Leave my loneliness unbroken! — quit the bust above my door!
 
Take thy beak from out my heart, and take thy form from off my door!”
 
Quoth the Raven “Nevermore.”
 
 
 
And the Raven, never flitting, still is sitting, still is sitting
 
On the pallid bust of Pallas just above my chamber door;
 
And his eyes have all the seeming of a demon’s that is dreaming,
 
And the lamp-light o’er him streaming throws his shadow on the floor;
 
And my soul from out that shadow that lies floating on the floor
 
Shall be lifted — nevermore!

 

 

Annabel Lee

 
It was many and many a year ago,
In a kingdom by the sea,
That a maiden there lived whom you may know
By the name of Annabel Lee;
And this maiden she lived with no other thought
Than to love and be loved by me.

I was a child and she was a child,
In this kingdom by the sea:
But we loved with a love that was more than love--
I and my Annabel Lee;
With a love that the winged seraphs of heaven
Coveted her and me.

And this was the reason that, long ago,
In this kingdom by the sea,
A wind blew out of a cloud, chilling
My beautiful Annabel Lee;
So that her highborn kinsman came
And bore her away from me,
To shut her up in a sepulchre
In this kingdom by the sea.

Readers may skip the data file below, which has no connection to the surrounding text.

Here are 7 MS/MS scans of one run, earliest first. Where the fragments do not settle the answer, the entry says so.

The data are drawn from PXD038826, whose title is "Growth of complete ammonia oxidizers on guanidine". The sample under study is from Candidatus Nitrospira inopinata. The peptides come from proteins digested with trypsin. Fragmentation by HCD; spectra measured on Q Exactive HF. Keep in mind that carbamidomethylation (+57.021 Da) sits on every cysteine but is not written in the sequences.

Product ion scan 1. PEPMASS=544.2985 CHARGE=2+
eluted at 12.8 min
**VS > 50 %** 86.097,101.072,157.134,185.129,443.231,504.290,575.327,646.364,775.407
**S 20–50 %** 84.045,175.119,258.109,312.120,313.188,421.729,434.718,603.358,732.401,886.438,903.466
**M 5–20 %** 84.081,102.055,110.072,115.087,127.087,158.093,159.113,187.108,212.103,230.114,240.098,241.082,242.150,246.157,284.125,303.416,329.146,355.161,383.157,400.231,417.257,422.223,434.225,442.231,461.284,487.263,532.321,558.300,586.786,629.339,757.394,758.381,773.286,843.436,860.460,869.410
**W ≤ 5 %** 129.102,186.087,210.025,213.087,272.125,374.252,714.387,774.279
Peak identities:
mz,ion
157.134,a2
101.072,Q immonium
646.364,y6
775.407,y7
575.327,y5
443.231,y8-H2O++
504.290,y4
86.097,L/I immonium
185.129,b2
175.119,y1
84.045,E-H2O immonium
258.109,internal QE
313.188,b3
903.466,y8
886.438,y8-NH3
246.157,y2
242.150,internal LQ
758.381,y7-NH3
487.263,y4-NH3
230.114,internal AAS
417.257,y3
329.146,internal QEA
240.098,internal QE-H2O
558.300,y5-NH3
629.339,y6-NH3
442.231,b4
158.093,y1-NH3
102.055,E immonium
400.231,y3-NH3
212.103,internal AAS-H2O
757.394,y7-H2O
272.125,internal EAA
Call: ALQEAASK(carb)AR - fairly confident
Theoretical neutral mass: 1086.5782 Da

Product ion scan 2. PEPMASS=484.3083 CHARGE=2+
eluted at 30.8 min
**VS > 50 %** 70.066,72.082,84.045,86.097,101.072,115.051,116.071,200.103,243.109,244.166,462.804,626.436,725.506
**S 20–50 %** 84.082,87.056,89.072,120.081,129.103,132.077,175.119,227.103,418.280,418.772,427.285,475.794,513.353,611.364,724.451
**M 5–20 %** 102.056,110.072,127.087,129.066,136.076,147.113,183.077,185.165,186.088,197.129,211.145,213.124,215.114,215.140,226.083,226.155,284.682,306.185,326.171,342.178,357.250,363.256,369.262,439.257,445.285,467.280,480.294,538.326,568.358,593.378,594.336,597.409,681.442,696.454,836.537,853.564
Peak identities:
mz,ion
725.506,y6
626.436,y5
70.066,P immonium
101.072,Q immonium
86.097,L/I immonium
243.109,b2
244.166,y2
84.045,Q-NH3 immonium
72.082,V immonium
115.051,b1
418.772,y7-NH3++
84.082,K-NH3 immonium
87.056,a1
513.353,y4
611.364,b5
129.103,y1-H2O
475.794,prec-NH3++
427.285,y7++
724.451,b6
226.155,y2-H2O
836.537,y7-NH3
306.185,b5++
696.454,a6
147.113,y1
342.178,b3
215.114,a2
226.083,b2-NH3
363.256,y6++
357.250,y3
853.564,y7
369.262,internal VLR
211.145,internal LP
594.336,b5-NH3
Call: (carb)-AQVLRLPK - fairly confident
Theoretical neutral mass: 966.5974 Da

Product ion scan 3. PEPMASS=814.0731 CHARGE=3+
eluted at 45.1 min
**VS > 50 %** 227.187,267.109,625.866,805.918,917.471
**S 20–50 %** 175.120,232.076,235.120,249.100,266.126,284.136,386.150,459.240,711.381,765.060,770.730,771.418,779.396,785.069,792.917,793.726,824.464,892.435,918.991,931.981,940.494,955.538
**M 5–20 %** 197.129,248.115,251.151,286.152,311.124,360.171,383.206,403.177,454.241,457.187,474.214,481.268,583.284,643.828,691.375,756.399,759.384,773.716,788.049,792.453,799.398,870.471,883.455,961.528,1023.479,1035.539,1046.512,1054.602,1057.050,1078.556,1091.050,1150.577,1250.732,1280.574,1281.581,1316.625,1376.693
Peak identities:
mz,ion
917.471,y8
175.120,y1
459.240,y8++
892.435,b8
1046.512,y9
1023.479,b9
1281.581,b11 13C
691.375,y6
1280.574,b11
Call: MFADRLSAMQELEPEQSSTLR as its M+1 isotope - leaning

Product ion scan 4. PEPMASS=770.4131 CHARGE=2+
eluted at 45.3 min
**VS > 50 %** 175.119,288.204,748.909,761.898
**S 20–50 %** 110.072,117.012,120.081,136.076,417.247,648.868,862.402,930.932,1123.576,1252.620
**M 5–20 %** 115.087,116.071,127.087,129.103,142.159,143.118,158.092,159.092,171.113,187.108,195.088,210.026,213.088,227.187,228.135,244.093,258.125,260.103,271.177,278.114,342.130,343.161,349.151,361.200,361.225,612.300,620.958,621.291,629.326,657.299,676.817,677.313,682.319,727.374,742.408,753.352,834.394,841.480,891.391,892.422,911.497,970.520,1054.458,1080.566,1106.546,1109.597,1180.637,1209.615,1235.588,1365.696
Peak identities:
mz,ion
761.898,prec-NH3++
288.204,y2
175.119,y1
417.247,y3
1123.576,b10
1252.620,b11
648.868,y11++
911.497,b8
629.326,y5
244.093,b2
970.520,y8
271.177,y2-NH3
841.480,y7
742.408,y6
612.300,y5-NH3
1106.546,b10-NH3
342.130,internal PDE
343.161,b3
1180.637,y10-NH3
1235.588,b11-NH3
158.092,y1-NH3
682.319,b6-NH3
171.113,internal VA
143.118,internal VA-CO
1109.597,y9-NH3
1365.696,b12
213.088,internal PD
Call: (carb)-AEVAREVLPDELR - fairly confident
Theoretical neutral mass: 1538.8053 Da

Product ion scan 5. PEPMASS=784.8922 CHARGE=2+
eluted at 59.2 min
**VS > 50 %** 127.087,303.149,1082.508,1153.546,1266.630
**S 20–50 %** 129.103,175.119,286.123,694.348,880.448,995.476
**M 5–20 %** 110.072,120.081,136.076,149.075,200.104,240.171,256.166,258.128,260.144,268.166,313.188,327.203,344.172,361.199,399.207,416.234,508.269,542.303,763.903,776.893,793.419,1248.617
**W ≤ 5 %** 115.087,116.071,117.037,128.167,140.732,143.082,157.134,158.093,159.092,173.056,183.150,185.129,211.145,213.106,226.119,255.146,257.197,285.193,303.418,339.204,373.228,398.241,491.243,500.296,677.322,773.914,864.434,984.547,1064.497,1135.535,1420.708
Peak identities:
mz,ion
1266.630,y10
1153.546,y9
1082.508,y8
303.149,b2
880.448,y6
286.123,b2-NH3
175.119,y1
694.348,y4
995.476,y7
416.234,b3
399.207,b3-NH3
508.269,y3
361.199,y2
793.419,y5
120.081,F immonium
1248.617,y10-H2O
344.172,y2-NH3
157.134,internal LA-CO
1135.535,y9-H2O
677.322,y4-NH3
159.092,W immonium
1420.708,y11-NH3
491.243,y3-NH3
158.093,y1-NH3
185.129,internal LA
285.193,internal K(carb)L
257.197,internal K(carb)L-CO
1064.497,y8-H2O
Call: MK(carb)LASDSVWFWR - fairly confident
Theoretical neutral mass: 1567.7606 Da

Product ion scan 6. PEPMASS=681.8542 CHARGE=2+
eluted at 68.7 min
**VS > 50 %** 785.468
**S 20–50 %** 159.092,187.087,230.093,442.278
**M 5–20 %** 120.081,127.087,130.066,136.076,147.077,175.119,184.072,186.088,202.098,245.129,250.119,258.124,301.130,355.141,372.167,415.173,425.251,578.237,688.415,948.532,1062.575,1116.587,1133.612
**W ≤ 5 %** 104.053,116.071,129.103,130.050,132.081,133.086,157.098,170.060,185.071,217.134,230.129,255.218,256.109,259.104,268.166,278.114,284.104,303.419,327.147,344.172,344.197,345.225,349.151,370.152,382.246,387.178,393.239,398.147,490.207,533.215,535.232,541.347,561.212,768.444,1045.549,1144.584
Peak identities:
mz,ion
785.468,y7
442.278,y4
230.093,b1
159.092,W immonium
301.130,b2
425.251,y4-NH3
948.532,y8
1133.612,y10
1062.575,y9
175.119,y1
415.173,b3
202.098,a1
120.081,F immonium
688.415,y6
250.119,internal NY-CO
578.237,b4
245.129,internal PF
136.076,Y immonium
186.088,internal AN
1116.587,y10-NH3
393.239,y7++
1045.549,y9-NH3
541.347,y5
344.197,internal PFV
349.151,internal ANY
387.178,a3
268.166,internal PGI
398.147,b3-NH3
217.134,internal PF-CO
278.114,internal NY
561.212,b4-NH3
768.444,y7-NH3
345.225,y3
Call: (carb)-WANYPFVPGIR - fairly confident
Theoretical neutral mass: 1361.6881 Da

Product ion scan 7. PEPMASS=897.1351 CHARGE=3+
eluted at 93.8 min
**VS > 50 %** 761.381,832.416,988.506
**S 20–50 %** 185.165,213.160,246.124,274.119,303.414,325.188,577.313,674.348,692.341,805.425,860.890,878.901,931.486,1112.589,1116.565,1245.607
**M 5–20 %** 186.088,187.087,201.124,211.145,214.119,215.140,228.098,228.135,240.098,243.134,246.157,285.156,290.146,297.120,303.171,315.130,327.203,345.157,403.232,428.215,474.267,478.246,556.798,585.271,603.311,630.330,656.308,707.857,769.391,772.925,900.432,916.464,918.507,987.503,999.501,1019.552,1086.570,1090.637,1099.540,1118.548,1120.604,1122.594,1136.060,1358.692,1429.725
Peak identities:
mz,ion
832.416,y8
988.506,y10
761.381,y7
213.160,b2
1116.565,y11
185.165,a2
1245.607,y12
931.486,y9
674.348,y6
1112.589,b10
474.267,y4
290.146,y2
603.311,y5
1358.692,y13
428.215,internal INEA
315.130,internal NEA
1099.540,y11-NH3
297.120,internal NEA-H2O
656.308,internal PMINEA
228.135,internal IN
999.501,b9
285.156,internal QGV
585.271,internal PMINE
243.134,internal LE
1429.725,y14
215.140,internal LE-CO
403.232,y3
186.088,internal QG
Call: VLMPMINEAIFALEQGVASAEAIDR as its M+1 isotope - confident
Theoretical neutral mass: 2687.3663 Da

The angels, not half so happy in heaven,
Went envying her and me--
Yes!--that was the reason (as all men know,
In this kingdom by the sea)
That the wind came out of the cloud by night,
Chilling and killing my Annabel Lee.

But our love it was stronger by far than the love
Of those who were older than we--
Of many far wiser than we--
And neither the angels in heaven above,
Nor the demons down under the sea,
Can ever dissever my soul from the soul
Of the beautiful Annabel Lee:

For the moon never beams, without bringing me dreams
Of the beautiful Annabel Lee;
And the stars never rise, but I feel the bright eyes
Of the beautiful Annabel Lee;
And so, all the night-tide, I lie down by the side
Of my darling--my darling--my life and my bride,
In her sepulchre there by the sea,
In her tomb by the sounding sea.